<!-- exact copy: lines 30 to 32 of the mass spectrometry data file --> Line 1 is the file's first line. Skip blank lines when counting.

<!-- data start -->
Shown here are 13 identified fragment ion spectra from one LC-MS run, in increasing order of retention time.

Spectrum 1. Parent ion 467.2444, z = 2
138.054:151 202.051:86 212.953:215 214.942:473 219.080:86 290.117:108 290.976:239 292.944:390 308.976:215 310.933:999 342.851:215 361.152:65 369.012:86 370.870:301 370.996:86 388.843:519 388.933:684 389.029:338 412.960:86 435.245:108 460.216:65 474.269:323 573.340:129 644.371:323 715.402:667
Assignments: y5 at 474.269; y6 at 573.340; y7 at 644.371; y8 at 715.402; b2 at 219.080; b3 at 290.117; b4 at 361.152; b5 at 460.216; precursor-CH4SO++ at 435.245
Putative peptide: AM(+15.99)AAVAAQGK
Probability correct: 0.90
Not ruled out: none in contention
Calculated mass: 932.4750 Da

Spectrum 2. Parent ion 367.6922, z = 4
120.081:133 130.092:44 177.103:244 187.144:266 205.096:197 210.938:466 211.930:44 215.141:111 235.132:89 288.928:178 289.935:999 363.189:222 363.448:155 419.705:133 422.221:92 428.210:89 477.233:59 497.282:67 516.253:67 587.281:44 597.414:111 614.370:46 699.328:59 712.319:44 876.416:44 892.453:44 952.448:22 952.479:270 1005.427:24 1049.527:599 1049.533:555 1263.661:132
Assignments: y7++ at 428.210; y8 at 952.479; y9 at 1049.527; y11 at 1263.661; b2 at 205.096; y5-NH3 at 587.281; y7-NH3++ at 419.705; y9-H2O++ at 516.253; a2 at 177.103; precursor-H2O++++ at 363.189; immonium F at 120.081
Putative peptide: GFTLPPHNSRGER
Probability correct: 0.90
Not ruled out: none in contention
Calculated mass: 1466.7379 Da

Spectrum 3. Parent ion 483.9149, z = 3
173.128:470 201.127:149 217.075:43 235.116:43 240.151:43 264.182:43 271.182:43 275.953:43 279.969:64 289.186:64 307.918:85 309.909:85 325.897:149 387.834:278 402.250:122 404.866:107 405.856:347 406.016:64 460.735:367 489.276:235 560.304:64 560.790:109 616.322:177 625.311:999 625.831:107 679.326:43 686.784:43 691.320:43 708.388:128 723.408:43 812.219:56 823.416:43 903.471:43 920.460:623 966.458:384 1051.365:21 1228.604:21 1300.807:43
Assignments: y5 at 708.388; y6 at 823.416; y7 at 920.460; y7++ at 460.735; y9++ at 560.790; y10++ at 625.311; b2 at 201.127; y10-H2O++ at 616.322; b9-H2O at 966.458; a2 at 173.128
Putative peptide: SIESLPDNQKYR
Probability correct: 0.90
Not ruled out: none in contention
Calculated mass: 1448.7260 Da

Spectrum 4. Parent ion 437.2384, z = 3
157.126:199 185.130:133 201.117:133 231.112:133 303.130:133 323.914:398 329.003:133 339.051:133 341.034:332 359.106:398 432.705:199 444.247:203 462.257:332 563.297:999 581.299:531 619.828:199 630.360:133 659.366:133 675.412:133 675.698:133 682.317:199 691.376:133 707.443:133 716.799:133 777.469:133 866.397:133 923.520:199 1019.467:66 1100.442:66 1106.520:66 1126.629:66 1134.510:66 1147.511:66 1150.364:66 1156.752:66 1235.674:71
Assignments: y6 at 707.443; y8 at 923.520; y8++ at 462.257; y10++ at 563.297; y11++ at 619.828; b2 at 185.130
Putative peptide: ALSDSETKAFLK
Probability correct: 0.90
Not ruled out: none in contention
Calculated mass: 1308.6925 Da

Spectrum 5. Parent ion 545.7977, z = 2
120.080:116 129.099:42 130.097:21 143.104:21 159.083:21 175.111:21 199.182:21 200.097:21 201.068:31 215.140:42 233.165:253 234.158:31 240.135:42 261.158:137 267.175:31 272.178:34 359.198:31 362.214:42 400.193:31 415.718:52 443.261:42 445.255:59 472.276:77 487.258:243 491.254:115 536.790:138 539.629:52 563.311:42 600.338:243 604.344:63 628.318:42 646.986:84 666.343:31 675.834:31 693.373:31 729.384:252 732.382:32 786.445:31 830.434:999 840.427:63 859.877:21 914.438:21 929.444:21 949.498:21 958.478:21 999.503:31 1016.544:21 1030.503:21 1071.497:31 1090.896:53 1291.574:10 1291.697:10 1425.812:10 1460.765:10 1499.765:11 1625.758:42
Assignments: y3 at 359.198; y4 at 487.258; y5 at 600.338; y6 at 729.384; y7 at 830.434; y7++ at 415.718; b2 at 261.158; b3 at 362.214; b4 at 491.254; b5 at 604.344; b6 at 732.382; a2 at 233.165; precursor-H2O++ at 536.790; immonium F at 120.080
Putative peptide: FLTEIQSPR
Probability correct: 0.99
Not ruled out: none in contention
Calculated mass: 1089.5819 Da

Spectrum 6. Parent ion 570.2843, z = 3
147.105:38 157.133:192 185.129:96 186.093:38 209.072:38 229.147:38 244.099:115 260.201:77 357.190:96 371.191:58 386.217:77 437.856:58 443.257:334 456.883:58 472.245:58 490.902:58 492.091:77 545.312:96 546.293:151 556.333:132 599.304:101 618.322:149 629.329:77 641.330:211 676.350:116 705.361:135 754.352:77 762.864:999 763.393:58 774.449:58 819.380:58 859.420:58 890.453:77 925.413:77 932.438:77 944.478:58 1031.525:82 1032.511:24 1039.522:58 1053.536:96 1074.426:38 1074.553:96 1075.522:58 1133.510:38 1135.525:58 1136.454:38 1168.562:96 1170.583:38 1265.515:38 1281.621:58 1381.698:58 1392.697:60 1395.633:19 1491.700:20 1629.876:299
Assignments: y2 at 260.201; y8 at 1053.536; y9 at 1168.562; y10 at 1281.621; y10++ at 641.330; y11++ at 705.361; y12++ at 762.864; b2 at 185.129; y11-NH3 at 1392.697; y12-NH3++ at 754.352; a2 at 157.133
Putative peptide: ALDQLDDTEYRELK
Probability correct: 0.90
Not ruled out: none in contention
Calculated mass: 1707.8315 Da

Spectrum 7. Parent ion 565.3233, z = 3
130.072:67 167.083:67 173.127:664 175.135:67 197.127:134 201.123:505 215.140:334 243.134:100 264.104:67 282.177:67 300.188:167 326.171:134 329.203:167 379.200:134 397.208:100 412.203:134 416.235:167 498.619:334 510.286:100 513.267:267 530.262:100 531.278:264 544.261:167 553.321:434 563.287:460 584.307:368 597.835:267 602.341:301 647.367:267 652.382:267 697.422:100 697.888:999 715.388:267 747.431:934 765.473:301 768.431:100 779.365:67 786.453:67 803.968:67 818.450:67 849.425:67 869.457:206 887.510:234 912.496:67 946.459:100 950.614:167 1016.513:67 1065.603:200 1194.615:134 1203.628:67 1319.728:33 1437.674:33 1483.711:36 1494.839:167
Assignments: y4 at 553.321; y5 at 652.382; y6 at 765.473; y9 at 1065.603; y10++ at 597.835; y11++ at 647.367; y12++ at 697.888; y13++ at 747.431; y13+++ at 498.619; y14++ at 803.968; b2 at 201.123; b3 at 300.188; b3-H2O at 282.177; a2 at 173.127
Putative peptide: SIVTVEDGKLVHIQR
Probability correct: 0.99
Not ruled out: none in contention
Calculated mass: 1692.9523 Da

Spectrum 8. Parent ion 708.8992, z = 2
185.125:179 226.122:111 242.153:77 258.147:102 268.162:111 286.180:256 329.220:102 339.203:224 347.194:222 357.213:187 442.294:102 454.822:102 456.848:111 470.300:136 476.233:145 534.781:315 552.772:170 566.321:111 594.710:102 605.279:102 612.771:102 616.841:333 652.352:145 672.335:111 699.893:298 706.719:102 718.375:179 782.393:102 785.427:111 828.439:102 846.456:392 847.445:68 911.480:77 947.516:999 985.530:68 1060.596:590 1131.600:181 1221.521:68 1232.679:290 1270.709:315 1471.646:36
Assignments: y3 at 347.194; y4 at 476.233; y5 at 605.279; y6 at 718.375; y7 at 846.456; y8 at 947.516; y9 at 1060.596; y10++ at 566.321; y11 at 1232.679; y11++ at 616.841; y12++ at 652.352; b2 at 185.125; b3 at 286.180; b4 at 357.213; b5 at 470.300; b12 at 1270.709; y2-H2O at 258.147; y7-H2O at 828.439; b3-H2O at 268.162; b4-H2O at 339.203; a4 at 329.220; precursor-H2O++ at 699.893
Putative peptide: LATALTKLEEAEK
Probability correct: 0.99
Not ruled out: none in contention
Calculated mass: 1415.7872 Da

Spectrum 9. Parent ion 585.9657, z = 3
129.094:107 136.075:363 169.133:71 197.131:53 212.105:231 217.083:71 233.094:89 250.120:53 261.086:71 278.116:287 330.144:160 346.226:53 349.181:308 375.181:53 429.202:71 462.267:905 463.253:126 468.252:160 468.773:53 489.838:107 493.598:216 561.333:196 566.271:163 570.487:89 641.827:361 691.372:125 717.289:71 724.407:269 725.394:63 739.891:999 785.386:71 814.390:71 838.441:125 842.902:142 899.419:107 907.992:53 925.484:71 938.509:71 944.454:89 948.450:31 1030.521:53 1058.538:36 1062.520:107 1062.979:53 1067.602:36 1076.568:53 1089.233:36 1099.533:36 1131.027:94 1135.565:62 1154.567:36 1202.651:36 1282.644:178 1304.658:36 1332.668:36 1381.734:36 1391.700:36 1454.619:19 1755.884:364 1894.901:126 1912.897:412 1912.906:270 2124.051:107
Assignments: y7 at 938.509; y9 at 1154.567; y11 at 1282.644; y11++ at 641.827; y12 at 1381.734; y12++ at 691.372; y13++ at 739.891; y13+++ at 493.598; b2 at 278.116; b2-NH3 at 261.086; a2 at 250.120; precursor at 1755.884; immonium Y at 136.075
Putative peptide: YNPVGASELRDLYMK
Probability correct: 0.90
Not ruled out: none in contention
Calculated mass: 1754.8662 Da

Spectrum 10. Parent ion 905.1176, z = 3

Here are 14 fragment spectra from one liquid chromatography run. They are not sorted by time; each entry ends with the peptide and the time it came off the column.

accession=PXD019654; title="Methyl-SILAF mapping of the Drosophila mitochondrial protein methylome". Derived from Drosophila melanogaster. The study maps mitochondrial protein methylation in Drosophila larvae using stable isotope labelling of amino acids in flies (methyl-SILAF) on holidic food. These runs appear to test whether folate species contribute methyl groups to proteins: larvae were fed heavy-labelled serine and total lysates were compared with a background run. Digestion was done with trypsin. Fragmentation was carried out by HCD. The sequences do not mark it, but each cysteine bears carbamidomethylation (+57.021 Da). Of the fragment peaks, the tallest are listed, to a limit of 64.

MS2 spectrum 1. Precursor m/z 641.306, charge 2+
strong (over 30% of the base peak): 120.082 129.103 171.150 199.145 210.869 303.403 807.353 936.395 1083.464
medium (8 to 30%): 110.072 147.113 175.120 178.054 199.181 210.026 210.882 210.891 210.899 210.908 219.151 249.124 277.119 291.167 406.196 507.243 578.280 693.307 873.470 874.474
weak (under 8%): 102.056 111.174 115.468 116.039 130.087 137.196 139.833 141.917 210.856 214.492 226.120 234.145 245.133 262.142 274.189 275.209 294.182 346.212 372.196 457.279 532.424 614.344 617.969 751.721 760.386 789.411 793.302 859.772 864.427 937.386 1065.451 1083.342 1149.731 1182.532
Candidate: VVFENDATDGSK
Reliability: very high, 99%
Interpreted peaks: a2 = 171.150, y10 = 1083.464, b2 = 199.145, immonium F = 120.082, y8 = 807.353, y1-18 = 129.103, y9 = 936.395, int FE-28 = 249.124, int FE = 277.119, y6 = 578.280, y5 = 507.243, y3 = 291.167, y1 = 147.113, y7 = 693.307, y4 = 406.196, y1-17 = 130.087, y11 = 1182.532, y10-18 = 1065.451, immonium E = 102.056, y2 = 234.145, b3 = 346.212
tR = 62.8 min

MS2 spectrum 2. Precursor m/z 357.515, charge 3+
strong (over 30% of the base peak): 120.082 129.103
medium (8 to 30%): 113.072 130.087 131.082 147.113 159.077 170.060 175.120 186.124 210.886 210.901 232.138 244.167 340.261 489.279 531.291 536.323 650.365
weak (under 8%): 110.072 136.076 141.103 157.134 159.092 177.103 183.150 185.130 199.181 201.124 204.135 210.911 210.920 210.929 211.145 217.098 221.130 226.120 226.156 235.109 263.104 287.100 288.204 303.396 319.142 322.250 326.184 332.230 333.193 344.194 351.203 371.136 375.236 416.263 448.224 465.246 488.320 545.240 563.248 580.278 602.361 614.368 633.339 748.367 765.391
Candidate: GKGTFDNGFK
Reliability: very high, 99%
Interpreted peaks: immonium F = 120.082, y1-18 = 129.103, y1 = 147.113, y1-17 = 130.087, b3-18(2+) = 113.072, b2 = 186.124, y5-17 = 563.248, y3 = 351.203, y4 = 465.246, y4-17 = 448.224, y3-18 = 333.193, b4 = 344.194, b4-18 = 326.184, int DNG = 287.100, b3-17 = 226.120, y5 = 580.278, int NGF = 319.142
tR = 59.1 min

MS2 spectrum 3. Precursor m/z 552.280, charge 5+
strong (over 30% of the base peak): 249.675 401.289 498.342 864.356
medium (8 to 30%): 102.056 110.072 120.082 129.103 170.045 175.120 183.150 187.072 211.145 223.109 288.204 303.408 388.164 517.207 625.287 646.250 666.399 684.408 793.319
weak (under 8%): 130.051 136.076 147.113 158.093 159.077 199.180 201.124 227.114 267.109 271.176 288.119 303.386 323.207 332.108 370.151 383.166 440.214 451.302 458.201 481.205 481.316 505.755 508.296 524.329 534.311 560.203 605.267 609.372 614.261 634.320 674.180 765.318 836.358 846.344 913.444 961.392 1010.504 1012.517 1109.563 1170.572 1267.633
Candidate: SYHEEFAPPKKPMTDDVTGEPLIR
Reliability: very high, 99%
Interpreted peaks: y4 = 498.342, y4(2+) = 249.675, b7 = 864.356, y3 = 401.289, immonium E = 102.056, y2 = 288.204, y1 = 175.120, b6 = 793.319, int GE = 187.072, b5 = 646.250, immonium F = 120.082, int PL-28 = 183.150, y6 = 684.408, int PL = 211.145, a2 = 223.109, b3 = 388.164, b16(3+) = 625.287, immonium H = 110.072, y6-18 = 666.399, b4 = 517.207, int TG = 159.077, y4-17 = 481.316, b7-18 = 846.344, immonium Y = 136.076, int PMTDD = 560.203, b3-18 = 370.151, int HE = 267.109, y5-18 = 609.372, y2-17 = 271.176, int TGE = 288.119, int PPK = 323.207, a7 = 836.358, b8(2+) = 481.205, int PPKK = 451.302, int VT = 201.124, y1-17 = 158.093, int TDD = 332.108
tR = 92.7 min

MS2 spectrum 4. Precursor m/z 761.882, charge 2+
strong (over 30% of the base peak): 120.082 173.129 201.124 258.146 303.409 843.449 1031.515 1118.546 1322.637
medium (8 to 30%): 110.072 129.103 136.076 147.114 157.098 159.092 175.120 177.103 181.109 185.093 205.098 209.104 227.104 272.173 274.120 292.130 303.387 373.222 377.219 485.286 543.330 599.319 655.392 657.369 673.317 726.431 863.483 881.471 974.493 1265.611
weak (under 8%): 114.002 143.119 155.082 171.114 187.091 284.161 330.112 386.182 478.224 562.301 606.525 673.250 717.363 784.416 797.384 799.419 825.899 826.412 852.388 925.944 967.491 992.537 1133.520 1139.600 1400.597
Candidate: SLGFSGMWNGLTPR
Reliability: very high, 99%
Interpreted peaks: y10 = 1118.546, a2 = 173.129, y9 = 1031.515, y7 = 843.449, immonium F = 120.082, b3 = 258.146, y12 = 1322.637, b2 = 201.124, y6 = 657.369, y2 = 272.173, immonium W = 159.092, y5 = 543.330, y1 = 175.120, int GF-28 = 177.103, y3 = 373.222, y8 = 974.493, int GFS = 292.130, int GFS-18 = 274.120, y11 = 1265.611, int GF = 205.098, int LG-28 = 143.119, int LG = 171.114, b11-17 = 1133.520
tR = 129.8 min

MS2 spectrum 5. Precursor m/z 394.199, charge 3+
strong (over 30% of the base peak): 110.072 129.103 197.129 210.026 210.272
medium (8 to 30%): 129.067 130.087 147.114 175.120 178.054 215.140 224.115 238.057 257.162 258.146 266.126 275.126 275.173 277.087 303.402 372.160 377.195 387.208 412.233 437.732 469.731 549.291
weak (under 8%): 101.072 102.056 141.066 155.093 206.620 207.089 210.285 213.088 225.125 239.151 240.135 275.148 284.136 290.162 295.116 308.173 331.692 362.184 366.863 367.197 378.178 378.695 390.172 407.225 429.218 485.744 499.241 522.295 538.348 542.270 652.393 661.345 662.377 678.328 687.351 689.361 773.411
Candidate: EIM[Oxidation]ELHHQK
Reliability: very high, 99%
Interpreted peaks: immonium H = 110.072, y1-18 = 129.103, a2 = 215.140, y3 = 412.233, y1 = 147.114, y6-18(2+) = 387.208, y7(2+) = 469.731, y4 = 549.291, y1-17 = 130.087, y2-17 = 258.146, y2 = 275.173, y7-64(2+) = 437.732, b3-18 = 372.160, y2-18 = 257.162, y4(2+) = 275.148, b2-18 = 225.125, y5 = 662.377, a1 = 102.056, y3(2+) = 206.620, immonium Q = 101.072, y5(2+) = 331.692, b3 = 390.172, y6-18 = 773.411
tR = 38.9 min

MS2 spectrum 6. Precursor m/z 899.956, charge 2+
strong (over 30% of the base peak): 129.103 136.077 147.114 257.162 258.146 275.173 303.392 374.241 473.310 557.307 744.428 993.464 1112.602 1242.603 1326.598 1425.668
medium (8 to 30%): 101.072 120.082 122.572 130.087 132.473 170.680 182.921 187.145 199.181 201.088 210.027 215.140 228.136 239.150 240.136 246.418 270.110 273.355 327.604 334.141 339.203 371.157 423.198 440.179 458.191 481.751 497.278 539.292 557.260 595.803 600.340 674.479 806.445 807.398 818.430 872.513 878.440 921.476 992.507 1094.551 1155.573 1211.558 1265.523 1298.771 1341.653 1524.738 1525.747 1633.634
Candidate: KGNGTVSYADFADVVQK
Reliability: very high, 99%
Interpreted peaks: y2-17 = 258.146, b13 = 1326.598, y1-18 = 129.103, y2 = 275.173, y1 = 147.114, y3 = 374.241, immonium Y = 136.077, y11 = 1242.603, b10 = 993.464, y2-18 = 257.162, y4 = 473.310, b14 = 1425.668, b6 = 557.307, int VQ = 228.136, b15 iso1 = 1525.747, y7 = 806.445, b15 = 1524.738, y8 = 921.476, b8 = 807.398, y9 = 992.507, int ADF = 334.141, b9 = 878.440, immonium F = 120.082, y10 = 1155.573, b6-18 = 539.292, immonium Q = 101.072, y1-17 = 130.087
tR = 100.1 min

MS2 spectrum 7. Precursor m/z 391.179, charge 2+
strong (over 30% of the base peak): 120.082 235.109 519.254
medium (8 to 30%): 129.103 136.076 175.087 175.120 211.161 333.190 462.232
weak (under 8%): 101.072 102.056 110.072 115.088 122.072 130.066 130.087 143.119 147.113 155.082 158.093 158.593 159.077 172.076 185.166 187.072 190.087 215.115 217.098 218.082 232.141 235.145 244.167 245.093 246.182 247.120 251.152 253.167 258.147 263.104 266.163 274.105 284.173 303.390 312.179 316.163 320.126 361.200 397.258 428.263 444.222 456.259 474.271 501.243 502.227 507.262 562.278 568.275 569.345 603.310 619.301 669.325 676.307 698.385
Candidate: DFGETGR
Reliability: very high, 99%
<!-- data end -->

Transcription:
Spectrum 5. Parent ion 545.7977, z = 2
120.080:116 129.099:42 130.097:21 143.104:21 159.083:21 175.111:21 199.182:21 200.097:21 201.068:31 215.140:42 233.165:253 234.158:31 240.135:42 261.158:137 267.175:31 272.178:34 359.198:31 362.214:42 400.193:31 415.718:52 443.261:42 445.255:59 472.276:77 487.258:243 491.254:115 536.790:138 539.629:52 563.311:42 600.338:243 604.344:63 628.318:42 646.986:84 666.343:31 675.834:31 693.373:31 729.384:252 732.382:32 786.445:31 830.434:999 840.427:63 859.877:21 914.438:21 929.444:21 949.498:21 958.478:21 999.503:31 1016.544:21 1030.503:21 1071.497:31 1090.896:53 1291.574:10 1291.697:10 1425.812:10 1460.765:10 1499.765:11 1625.758:42
Assignments: y3 at 359.198; y4 at 487.258; y5 at 600.338; y6 at 729.384; y7 at 830.434; y7++ at 415.718; b2 at 261.158; b3 at 362.214; b4 at 491.254; b5 at 604.344; b6 at 732.382; a2 at 233.165; precursor-H2O++ at 536.790; immonium F at 120.080